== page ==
Pipe for the Trans Mountain pipeline is unloaded in Edson, Alta. on Tuesday June 18, 2019. THE CANADIAN PRESS/Jason Franson
Several First Nations in southwest British Columbia are promising to continue to fight the Trans Mountain pipeline expansion while business groups are celebrating a court decision that upheld the federal government's approval of the project.
The Tsleil-Waututh Nation, Squamish Nation and Coldwater Indian Band were among four B.C. Indigenous groups that filed a legal challenge in the Federal Court of Appeal arguing that the government's consultation with them was inadequate.
The court ruled in a unanimous 3-0 decision on Tuesday that the government met its duty to consult, clearing a major legal hurdle for construction to continue on the expansion of the pipeline from Alberta's oilsands to B.C.'s coast. Coun.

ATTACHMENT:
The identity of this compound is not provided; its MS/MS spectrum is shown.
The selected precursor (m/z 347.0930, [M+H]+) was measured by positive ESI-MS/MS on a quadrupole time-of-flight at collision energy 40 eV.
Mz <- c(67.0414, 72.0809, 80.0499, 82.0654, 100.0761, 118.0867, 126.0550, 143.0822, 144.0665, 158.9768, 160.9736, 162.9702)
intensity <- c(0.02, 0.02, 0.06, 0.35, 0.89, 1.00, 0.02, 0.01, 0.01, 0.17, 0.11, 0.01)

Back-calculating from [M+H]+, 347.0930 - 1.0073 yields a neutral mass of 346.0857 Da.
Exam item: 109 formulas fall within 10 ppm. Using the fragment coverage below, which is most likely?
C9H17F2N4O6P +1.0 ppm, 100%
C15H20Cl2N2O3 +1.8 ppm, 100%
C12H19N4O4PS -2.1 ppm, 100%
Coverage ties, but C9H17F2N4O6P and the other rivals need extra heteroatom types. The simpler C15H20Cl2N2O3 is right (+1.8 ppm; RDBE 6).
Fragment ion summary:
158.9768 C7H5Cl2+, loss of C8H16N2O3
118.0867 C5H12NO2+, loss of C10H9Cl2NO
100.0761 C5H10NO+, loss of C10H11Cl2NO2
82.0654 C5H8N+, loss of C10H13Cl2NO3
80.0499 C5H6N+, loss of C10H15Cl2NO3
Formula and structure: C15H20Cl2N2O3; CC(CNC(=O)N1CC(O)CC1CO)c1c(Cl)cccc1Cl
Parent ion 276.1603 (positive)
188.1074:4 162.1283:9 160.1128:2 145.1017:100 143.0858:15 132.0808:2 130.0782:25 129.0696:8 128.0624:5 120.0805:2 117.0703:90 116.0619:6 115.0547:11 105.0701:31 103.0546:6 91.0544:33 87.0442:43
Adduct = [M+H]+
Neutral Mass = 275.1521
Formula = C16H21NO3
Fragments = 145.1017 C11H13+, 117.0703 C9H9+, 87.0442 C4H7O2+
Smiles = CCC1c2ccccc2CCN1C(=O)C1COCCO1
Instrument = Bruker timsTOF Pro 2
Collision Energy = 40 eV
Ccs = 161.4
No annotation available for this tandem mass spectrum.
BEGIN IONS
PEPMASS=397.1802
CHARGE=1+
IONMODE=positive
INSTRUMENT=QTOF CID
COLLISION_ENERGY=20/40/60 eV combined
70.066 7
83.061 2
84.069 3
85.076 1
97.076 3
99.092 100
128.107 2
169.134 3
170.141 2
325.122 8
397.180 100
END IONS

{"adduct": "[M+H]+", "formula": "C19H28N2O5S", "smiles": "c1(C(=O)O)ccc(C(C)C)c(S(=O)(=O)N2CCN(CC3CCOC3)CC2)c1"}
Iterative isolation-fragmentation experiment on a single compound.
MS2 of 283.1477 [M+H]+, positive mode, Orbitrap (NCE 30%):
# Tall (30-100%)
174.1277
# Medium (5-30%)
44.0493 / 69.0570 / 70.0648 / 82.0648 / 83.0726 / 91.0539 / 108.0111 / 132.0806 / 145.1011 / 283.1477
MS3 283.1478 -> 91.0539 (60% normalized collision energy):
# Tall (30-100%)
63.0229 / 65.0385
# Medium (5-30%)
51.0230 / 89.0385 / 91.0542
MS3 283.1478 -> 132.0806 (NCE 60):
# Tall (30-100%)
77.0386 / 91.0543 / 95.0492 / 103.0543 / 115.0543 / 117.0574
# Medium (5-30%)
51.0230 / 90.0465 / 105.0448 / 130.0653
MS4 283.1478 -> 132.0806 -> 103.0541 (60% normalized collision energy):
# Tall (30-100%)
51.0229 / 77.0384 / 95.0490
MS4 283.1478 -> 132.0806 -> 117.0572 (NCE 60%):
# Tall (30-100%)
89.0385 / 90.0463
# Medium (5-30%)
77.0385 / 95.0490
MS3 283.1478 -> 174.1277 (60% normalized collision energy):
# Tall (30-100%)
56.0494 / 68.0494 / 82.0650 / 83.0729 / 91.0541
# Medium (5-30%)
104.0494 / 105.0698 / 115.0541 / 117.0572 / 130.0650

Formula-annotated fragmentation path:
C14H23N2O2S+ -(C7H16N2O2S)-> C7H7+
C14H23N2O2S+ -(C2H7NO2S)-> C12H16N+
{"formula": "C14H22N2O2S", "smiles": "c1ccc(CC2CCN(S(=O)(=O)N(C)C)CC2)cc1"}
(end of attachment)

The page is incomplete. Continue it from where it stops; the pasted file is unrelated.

Khelsilem of the Squamish Nation criticized the federal government for building more pipelines at a time when bold, swift action is needed to fight climate change, noting that B.C. and Alberta have faced devastating wildfires in recent years.
Val Litwin, CEO of the BC Chamber of Commerce, says the court ruling is inspiring news for the pipeline expansion, which will create jobs in the province, but it also sends a strong message to investors that B.C. and Canada are open for business.
The B.C. government recently lost its own case before the Supreme Court of Canada and Environment Minister George Heyman says in a statement Tuesday that the government will continue to urge Ottawa to ensure that strong environmental protections are in place.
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